By targeting U.S. crude, Beijing has placed the Trump administration’s “energy dominance” in its cross-hairs.
In a development that adds to pressure on the U.S. government to scale back trade pressures on China, energy analysts and executives have disclosed the tariffs proposed by China would squeeze sales of the U.S. shale industry of which China is the largest customer.
China has proposed imposition of 25% tariff on U.S. crude, natural gas and coal exports to China if the U.S. were to act on its threat of imposing its own tariffs on the import of Chinese goods.
For the first time, in the escalation trade conflict, energy has been added to the trade dispute between the two countries.
By targeting petroleum, China is placing the Trump administration’s “energy dominance” agenda in its cross-hairs. Washington has grabbed market share from oil producers from OPEC and non-OPEC countries.
China is the largest client for U.S. crude and imports 363,000 barrels a day in the six months ended March 2017. In July, as per Thomson Reuters shipping data, oil exports to China have risen to 450,000 bpd.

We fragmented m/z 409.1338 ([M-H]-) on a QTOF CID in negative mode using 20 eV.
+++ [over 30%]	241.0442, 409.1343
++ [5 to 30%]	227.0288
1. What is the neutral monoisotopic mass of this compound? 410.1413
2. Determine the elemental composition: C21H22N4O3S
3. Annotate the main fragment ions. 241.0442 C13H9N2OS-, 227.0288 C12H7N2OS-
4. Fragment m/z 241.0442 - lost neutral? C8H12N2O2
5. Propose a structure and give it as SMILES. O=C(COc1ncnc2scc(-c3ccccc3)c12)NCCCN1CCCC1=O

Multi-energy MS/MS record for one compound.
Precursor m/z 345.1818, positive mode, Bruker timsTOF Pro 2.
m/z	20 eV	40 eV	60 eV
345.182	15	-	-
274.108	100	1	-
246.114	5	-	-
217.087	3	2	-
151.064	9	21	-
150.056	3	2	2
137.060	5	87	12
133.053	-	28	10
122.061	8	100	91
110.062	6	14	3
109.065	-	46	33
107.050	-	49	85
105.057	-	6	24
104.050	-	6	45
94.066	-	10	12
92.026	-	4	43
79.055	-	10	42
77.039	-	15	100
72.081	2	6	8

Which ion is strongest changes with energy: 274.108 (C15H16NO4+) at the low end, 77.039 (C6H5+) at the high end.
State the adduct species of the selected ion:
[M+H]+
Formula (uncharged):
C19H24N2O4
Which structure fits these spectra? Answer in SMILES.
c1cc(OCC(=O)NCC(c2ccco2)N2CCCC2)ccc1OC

“It is going to hurt everyone for the short term,” said Ron Gasser, vice president at Mammoth Exploration, a west Texas shale producer. Regardless of the tariffs, U.S. crude will continue to flow to markets, thus forcing “…you to put your oil somewhere else, and it’ll cost you more” to line up other buyers.
Beijing’s threat of applying tariffs on U.S. shale oil has caught Washington off guard since it had been negotiating with the U.S on ways to increase its purchase of U.S. energy and agricultural products to reduce its $375 billion trade surplus. If Beijing were to go ahead with its threat, it could source crude oil from West African suppliers at the expense of the United States.
As per Daniel Yergin, vice chairman of consultancy IHS Markit, China’s tariffs are “creating a whole new set of uncertainties on top of what’s already there”.
However, many U.S. producers have scoffed at the worry saying demand for oil is likely to overcome the impact of China’s tariffs just as this year’s higher oil prices have not dampened the global thirst for oil and natural gas.
“Crude oil is a fungible global commodity,” said Gary C. Evans, CEO of Energy Hunter Resources, a shale producer. “Without growing U.S. crude supply and exports, global prices could today be multiples higher than they currently are.”